The Scissor Sisters’ Ta-Dah is currently the top album in the U.K., having sold more than 288,000 copies its first week of release. The first single from that album, “I Don’t Feel Like Dancin’, ” sits atop the U.K. singles chart — after knocking a certain Mr. Timberlake out of #1 — with sales of more than 67,000 copies, according to the Official Charts Company.
Yet in the U.S., the album — which was released here Tuesday (September 26) — is not being carried in nearly 1,100 record stores in 26 states, all because of a single comment Sisters frontman Jake Shears made at a retail convention in Kissimmee, Florida, last month.
“I complained at the NARM [the National Association of Recording Merchandisers] convention that [For Your Entertainment's] record prices were too high,” Shears told MTV News over the weekend at Baltimore’s Virgin Festival. “A few months ago, I went to go buy the new Raconteurs album, and it was like $18.99. Of course, I rounded it up to $20 when I made the comments, and now they’re denying it. They said, ‘Our records are not $20, they’re $19.99.’ And so now they’re not carrying our new record. I mean, even Wal-Mart is carrying it, but FYE is not.”
But Shears is only partially accurate, because FYE isn’t the only chain that won’t be carrying the New York band’s Ta-Dah — neither will Sam Goody, Strawberries, Wherehouse, Specs or Coconuts. Like FYE, those chains are owned by Trans World Entertainment, an Albany, New York, entertainment conglomerate that is one of the largest retailers of music, video and video games in the U.S.
According to Trans World President and CEO Jim Litwak, his company was just expressing its displeasure at Shears’ comments, which he said were untrue and unfair. And furthermore, he said the whole situation could’ve been avoided had the band bothered to pick up the phone and call him.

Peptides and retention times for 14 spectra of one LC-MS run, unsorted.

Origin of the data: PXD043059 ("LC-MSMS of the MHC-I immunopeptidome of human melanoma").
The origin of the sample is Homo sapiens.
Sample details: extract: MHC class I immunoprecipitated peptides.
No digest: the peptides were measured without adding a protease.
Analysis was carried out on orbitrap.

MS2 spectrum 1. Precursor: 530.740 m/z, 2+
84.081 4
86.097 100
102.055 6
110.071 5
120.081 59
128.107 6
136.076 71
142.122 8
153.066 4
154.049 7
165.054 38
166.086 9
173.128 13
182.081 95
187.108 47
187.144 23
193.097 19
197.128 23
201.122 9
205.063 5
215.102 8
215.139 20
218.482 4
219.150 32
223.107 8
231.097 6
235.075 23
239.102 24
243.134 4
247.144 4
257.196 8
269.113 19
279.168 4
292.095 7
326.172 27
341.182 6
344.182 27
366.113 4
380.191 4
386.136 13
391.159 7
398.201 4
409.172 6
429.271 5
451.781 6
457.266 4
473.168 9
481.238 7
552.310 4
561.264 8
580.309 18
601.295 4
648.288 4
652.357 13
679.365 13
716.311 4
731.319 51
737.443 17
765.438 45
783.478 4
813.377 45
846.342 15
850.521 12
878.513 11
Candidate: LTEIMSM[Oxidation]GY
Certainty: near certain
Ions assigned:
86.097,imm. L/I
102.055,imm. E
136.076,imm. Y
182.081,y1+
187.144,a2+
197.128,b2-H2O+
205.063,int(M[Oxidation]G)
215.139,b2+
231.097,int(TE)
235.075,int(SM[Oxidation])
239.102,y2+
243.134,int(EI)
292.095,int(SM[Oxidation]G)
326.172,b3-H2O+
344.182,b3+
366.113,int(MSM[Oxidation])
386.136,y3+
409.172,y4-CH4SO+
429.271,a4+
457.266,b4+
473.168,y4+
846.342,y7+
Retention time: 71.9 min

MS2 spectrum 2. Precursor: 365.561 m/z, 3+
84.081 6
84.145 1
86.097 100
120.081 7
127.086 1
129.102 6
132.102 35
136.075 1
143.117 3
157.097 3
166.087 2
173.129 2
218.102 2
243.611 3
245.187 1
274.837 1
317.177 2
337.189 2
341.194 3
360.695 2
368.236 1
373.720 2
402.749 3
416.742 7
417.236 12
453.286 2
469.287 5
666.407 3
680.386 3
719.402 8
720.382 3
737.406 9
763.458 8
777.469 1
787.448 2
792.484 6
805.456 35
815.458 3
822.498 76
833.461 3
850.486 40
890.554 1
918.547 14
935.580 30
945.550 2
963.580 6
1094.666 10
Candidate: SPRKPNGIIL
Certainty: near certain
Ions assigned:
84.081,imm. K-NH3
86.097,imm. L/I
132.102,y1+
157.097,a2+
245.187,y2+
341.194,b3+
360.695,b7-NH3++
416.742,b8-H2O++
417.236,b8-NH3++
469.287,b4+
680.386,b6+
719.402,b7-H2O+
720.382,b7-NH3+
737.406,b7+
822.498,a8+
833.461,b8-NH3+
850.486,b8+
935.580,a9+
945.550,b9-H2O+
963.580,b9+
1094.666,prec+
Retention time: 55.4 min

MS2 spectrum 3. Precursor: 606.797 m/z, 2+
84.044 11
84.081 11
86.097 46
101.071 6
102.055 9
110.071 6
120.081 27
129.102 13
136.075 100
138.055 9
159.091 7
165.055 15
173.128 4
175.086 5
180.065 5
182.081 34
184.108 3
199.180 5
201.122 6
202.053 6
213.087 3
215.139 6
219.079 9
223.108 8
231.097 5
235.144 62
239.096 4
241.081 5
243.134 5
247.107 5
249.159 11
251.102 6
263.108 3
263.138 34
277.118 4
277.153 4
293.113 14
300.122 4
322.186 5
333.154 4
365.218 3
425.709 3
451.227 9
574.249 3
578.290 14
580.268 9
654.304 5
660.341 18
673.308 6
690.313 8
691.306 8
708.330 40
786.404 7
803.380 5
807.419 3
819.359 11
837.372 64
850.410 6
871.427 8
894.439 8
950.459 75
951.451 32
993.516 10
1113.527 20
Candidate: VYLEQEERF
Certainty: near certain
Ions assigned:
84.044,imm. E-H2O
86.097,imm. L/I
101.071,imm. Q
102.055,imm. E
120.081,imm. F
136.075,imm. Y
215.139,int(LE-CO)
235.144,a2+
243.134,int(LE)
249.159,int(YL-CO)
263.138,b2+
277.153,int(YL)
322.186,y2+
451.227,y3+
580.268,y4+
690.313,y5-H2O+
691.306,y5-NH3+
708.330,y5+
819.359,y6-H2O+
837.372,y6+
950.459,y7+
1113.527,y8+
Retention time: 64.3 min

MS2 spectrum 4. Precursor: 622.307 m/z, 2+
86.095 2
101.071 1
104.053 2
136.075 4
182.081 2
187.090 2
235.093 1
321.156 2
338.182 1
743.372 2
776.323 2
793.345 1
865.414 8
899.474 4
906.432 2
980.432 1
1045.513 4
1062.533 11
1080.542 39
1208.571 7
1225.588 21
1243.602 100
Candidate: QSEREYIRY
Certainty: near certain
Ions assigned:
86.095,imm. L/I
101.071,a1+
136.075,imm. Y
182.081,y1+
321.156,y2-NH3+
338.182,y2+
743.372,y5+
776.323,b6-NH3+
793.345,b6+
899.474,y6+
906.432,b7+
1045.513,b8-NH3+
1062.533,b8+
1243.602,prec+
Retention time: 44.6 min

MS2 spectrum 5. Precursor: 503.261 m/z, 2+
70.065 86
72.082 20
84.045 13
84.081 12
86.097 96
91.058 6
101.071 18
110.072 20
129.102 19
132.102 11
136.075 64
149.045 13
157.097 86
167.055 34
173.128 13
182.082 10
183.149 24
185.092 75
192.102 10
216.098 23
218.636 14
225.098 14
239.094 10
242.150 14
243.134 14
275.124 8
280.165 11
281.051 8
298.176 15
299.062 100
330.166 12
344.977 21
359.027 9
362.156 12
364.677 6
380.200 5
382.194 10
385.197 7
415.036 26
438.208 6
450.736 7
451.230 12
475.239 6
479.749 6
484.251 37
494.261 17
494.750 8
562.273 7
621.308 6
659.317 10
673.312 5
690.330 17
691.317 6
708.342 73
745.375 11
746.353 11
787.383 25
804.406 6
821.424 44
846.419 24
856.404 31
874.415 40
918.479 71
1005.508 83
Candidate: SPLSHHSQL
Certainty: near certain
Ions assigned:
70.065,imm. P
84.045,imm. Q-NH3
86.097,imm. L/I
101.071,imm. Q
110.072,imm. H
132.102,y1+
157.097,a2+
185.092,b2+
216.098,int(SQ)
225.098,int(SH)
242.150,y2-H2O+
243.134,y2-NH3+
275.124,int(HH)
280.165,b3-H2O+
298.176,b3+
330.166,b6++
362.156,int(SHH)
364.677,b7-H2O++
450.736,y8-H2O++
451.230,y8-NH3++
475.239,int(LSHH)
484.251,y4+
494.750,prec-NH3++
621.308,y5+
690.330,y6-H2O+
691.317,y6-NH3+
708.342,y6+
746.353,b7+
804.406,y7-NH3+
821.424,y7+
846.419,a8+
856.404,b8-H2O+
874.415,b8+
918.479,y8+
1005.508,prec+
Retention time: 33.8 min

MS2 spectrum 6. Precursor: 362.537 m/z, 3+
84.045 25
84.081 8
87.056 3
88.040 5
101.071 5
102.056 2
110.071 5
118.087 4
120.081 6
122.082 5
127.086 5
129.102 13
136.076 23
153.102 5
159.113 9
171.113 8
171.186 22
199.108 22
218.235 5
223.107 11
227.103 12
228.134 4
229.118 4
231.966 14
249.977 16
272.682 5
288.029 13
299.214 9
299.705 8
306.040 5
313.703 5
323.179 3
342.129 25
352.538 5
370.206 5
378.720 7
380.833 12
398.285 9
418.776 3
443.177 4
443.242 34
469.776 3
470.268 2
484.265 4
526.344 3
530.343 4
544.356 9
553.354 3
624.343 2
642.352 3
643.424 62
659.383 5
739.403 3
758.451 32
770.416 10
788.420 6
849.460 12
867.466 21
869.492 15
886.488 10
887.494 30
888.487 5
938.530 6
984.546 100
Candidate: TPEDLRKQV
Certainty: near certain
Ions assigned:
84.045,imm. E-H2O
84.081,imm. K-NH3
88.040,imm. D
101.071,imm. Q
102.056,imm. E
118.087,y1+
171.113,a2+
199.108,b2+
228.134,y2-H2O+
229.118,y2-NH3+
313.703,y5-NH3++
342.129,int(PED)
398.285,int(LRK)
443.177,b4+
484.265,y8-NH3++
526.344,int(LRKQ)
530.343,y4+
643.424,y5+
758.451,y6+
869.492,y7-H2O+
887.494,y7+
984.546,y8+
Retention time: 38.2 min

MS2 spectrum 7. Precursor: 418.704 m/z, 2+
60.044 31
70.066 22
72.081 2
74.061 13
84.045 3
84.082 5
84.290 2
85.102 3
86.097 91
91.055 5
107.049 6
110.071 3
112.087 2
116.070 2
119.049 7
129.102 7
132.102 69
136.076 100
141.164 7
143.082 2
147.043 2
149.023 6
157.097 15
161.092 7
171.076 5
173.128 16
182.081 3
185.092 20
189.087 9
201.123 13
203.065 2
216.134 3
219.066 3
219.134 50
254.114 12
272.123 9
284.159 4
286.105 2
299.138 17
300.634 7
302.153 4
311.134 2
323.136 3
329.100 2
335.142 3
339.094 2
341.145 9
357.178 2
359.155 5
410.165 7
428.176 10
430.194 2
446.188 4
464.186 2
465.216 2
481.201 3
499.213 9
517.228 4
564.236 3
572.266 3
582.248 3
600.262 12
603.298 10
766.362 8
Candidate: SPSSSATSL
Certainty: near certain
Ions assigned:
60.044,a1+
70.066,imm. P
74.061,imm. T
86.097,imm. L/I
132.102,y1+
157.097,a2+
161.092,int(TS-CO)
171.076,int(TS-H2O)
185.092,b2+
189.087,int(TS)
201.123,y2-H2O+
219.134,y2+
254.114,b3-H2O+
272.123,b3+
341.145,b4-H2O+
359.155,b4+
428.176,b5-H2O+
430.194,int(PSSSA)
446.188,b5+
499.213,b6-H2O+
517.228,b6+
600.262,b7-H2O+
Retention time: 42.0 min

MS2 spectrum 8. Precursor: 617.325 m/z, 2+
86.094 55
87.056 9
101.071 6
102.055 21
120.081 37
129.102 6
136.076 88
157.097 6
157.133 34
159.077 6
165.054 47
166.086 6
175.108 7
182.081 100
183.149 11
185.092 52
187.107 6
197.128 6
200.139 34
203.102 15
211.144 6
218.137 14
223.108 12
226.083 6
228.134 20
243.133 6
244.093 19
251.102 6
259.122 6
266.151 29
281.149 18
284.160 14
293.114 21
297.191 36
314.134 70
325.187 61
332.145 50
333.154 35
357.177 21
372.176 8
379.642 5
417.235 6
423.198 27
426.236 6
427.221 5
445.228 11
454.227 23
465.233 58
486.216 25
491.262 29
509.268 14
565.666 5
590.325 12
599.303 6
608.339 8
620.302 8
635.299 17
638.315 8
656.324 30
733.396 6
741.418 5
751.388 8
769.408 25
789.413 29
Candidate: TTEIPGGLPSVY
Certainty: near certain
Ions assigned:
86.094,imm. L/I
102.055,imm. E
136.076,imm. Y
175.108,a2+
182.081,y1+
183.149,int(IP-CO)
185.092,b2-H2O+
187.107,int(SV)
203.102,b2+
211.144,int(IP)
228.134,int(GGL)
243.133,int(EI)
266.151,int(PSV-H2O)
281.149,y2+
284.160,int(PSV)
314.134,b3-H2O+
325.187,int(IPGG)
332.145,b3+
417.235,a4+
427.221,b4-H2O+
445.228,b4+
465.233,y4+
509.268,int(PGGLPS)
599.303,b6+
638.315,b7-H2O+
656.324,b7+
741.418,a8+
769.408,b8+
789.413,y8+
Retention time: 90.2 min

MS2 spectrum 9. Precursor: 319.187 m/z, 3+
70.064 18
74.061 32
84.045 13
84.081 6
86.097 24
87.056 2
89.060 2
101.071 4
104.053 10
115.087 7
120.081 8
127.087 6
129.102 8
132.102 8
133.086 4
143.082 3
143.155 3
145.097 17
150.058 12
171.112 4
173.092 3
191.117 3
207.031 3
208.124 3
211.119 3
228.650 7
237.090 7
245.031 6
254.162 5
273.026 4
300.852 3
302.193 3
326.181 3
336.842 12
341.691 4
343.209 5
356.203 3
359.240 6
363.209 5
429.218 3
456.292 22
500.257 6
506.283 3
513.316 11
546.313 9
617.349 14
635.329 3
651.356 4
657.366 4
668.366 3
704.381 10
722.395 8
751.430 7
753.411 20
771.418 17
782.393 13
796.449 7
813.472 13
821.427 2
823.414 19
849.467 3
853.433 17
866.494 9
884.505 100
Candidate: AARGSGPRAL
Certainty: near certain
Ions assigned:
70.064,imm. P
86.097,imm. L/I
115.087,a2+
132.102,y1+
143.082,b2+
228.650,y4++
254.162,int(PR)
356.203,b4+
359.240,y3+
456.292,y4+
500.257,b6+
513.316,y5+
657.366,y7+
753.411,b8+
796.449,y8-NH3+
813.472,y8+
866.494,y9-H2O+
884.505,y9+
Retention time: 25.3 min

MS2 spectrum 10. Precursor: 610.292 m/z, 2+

“Mr. Shears said that he tried to buy a Raconteurs album but didn’t because it was too expensive,” Litwak told MTV News. “But he didn’t bring it up to register, because if he did, he would’ve seen that the CD was on sale.
“So Mr. Shears made an incorrect statement at a convention instead of reaching out to us, to discuss our pricing,” Litwak continued. “We decided that it would’ve been nice to get an apology from them, so we reached out to their distribution company [Universal Music Group Distribution] to let them know we were displeased, and we never heard back from them. So we made the decision not to carry the band’s new release.”
A spokesperson for UMG Distribution declined to comment on the matter, but neither Shears nor Litwak seemed prepared to let the issue drop, which means that for the foreseeable future, Ta-Dah will be shut out of all Trans World retailers. It will, however, be available just about everywhere else in the U.S., including Virgin, Tower and most major — and indie — music stores, plus electonic outlets like Amazon.com and the iTunes Music Store.
“Our hands are up in the air, and there’s no rhyme or reason in this country when it comes to music,” Shears sighed. “And this gives you an idea of the iron curtain that’s really going on. We’ve sort of just decided to work really hard and see what happens.”
“There are thousands of new releases out there, we’ve just decided not to carry this one. All they had to do was pick up the phone and talk to us,” Litwak said. “But they didn’t elect to do that. We were ignored, and he made those comments. So who’s the injured party here?”